What Happened to Actual Cars?: NMA E-Newsletter #560

By guest writer Jim Millick

Automakers have made some big announcements this past year regarding cars—I’m talking about sedans, coupes and smaller runabouts that we have all owned in the past. The car companies have decided to stop manufacturing most related models. The SUV (“sport” utility vehicle) and pickup trucks, which the U.S. Environmental Protection Agency has lumped into a “light truck” classification, are taking over the auto industry.

How did it come to this?

For those of us who still drive actual cars, and other road users such as motorcyclists and bicyclists, we are at an increasing disadvantage, and less safe. Many times, someone driving an SUV does not even understand how big their vehicle is and will frequently crowd a smaller car without even knowing it. That’s why I like my horn.

Also, if you are in the blind spot of an SUV or pickup truck, the driver cannot see you with their invariably misadjusted mirrors, and you, the car driver, have to be ever-vigilant.

There are advantages to owning a car; they are generally cheaper to buy and operate because of better gas mileage. Also, cars are easier to park in tight spots and the home garage. Some cars even have nearly equal cargo space to the SUV’s popular brethren, the CUV (compact utility vehicle), e.g., a VW Golf vs. a Porsche Macan. Another plus for cars, sedans, and coupes—they are more efficient, smaller, lighter, more aerodynamic, and more comfortable to get into—you don’t feel as though you need a commercial driver’s license to drive them.

But gas is cheap, and so consumers have decided they can afford to lease, rent, or buy the more massive machines. Americans love big and new, whether it’s a house or vehicle, and they vote with their wallet. As critics have noted, this light truck designation is a government fiction desired by the Detroit automakers to protect their high-margin, high-profit vehicles from the more stringent rules cars must meet.

Peerless automotive designer Gordon Murray states that a vehicle’s manufacturing carbon footprint is directly proportional to its weight, something in which 4,500-6,000 lb. SUVs and trucks do not fare well.

We’re not even talking about their aerodynamic inefficiency and fuel consumption. Did you know it takes about seven years for fuel energy consumption to equal the energy used in the manufacturing of any vehicle?

The European Union measures carbon dioxide output across the board, and a vehicle doesn’t get an emissions waiver because of size. EU climate groups have called for SUV bans (which probably means cars are next on the list). Europeans might be in for an unwelcome surprise with their train tickets, though, since high taxes on gasoline and diesel directly subsidize rail transport.

Crew cab trucks (with four doors) were once the domain of railroad and utility companies. The no-towing, no cargo-carrying 4-door pickups now function as an expensive, high center-of-gravity sedan, not a truck. A ladder is needed just to climb in, too (or better yet, an expensive, factory optional, motorized running board).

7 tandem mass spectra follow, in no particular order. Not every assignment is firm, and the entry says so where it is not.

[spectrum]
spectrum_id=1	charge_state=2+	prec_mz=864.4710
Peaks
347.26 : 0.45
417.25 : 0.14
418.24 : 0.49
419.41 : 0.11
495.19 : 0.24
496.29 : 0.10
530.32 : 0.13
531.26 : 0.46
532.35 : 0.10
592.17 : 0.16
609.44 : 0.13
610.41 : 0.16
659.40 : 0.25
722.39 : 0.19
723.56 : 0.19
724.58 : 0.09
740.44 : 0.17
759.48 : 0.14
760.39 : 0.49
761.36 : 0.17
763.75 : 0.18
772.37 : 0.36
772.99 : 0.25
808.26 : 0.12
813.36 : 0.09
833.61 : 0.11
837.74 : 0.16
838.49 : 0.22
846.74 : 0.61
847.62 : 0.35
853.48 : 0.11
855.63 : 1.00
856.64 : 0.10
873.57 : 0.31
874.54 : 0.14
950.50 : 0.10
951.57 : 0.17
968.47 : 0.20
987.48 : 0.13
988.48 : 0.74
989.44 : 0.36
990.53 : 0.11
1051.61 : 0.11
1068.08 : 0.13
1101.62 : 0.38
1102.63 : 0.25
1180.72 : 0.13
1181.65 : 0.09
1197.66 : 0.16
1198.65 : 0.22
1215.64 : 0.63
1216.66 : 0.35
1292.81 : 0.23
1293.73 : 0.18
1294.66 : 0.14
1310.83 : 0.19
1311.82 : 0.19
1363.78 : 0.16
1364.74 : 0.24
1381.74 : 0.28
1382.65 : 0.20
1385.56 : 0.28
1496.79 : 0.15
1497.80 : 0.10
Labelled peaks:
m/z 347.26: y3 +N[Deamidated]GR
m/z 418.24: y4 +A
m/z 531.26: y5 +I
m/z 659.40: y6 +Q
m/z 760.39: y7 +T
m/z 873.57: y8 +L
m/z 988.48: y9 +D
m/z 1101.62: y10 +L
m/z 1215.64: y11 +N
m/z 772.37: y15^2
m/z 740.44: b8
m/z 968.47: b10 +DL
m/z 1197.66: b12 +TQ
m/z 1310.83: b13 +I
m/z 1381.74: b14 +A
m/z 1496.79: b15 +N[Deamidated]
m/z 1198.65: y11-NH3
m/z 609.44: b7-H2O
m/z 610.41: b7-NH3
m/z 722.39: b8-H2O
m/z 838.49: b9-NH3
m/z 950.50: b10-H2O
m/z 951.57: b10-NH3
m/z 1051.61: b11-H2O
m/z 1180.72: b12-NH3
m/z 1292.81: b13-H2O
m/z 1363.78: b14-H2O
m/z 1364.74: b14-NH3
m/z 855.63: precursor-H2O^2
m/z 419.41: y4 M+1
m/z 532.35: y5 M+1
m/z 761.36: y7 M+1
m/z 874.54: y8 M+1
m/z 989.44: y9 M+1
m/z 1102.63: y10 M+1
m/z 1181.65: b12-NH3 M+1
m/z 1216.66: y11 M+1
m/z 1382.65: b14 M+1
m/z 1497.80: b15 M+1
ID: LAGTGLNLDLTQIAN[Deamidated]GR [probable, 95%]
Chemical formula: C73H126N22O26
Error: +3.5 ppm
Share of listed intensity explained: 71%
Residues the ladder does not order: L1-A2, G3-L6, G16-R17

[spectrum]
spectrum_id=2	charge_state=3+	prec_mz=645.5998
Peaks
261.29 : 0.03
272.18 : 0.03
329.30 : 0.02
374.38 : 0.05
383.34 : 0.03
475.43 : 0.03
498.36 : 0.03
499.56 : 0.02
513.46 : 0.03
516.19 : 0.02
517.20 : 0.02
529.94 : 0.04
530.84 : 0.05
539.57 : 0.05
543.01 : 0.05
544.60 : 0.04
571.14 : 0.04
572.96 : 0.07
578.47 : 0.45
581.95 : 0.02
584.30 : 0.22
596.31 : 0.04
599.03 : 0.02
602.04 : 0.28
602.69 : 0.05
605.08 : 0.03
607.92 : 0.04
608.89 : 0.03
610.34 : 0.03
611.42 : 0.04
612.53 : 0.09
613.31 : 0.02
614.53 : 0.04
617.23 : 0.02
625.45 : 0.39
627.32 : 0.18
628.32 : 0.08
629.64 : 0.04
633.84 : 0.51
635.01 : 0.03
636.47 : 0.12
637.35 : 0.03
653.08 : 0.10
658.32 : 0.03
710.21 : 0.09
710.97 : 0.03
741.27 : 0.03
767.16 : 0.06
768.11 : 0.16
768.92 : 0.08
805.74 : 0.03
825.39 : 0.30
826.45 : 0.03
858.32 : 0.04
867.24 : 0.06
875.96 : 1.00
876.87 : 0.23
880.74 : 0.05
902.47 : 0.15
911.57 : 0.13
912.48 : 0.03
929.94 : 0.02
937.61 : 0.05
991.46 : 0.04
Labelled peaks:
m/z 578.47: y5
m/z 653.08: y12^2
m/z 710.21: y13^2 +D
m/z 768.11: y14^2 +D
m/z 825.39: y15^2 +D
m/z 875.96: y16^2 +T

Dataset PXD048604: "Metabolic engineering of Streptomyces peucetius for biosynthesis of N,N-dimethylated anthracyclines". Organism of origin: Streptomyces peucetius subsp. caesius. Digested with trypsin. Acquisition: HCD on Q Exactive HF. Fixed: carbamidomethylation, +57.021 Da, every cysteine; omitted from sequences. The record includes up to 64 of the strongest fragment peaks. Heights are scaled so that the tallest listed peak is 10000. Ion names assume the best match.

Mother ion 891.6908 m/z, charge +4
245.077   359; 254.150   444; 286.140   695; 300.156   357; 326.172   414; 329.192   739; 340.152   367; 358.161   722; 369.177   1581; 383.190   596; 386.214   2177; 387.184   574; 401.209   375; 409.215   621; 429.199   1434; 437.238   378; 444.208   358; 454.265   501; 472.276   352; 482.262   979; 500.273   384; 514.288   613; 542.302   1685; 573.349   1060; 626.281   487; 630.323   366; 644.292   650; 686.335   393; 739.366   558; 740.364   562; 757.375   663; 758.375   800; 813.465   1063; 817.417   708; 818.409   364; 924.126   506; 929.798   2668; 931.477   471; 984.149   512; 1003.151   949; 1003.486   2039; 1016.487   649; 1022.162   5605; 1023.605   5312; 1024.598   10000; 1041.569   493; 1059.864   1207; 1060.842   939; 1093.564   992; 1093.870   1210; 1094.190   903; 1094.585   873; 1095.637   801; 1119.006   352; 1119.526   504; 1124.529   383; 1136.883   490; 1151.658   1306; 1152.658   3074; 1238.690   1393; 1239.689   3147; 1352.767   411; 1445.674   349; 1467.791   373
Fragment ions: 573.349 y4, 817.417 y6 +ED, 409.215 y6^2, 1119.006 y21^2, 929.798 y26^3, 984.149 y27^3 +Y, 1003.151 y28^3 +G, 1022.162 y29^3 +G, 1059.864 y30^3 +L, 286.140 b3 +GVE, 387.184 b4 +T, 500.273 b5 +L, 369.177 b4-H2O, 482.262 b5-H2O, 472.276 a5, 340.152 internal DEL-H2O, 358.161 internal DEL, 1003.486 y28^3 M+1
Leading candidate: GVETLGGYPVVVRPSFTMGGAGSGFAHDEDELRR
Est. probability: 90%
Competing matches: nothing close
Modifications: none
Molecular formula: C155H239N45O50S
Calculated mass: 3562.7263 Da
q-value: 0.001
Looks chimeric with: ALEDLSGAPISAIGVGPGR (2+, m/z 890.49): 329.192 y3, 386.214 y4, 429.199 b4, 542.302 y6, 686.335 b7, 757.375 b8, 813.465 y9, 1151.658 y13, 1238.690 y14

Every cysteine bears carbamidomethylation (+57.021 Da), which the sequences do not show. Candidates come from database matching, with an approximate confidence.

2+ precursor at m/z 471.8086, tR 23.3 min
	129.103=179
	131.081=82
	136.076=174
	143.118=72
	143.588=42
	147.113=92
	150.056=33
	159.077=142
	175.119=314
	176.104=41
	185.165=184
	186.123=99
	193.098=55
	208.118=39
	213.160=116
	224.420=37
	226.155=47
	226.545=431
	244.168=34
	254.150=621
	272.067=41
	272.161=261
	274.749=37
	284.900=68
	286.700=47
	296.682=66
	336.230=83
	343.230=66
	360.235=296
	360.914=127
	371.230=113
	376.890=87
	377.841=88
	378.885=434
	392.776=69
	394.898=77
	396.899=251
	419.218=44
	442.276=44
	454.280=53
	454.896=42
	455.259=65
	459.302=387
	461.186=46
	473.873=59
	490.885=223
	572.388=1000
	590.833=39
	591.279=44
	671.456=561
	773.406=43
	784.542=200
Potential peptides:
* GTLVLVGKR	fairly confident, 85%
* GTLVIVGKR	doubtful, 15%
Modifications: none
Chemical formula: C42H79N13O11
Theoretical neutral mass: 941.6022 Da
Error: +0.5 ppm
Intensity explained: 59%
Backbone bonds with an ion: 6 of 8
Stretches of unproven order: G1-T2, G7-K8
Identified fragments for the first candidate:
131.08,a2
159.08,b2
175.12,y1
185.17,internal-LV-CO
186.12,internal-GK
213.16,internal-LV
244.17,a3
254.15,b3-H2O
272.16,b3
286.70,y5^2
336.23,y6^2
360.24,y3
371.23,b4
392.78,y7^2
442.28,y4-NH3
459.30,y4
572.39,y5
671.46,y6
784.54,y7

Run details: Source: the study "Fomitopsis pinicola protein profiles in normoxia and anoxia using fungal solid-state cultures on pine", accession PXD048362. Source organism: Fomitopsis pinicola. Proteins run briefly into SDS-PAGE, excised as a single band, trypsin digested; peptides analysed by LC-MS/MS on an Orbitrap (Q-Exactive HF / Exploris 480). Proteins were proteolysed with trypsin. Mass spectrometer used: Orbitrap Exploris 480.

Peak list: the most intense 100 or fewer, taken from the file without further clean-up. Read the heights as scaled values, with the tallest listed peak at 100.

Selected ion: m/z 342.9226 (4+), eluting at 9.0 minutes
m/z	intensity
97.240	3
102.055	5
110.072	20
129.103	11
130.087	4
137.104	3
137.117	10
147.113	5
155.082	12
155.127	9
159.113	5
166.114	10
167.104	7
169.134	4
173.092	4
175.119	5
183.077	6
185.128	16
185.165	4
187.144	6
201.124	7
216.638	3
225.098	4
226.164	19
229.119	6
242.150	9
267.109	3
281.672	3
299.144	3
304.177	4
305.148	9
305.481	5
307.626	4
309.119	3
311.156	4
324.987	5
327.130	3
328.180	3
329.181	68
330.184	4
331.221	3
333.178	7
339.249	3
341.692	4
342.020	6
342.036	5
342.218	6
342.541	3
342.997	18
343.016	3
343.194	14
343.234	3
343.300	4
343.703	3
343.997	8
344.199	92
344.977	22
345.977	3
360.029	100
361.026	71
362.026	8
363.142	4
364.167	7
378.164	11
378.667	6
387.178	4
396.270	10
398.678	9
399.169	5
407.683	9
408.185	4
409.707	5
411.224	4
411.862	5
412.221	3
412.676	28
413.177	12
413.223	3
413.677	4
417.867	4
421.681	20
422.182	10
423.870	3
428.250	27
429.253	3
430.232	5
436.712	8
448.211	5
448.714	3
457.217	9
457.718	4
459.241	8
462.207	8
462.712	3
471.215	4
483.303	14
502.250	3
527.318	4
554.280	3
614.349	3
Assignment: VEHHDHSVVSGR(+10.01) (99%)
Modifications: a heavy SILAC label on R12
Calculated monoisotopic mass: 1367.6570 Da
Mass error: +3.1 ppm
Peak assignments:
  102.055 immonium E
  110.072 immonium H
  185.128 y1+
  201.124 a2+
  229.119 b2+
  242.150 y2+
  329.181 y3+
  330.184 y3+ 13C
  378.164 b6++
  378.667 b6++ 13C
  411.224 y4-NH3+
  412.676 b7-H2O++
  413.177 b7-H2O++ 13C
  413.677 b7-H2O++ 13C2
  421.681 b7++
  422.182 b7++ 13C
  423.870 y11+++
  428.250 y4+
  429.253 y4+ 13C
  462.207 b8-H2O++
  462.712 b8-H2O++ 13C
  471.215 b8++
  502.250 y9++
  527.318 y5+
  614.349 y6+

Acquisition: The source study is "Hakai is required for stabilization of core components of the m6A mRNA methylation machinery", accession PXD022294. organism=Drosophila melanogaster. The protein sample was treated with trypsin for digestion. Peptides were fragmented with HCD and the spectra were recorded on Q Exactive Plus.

Of greatest concern, of course, for the motorist driving in the forest of SUVs and trucks on the highway and streets, is safety. At least 90 percent of the information needed for driving is the visual observation of the road. If you can’t see around large, vision-obscuring objects, you are at a distinct disadvantage, making it much tougher to anticipate any potential issues ahead of you on the road. This is especially difficult if one of these behemoths has darkly tinted windows. Parking lots can be frightening for owners with smaller cars—you have to hope for the best when you back up out of the parking space in between a darkly tinted SUV and a crew cab pickup, with the truck part higher than your car.

The other safety piece is the crash impact—especially in a T-bone collision. The lower mass vehicle will often come out the worse in the deal, though any body-on-frame SUV or pickup will have demonstrably worse crash performance than a unibody vehicle, all other things being equal. It may be bad for a car driver, but for the two-wheeler or pedestrian, it’s far more likely to be fatal. In the UK, a London lawmaker wants to restrict SUVs for this reason. The EU has “pedestrian friendly” impact standards for cars, believe it or not. The U.S. doesn’t bother with that wishful-thinking fiction, and it would be nearly impossible to do that with heavy-mass SUV and pickups, anyway.

After the numerous disadvantages, are there any pluses for the average car driver in this SUV-pickup trend? Not in a net way, but at least there are a few.

Parking spaces may become wider and longer, which means, though, there will be fewer of them—especially with the proliferation of road diets around the country. Having a wider and longer parking space could indeed lower the probability of careless door-dingers whacking your car’s flanks or perhaps hitting a bicyclist or scooter rider in a bike lane.

I found another unexpected development on a recent trip to California. Apparently, nobody wants “full-size” rental cars any more. This category of rental car was once the province of the most expensive tier, now dominated by—you guessed it—SUVs and crew cab pickups (along with vans). The full-size car now costs just one step up from the tiny penalty-box 3-cylinder import machine. Even an ordinary “compact car” rental costs more than the full-size car!

Passenger cars are becoming the minority vehicle on the road, which means their drivers need to be more vigilant than ever before.

If you’ve ever wondered about the origins of the SUV craze, including why they’re so popular, check out Malcolm Gladwell’s seminal work, “Big and Bad, how the S.U.V. ran over Automotive Safety.”

Editor’s Note: The opinions expressed in this newsletter are those of the author.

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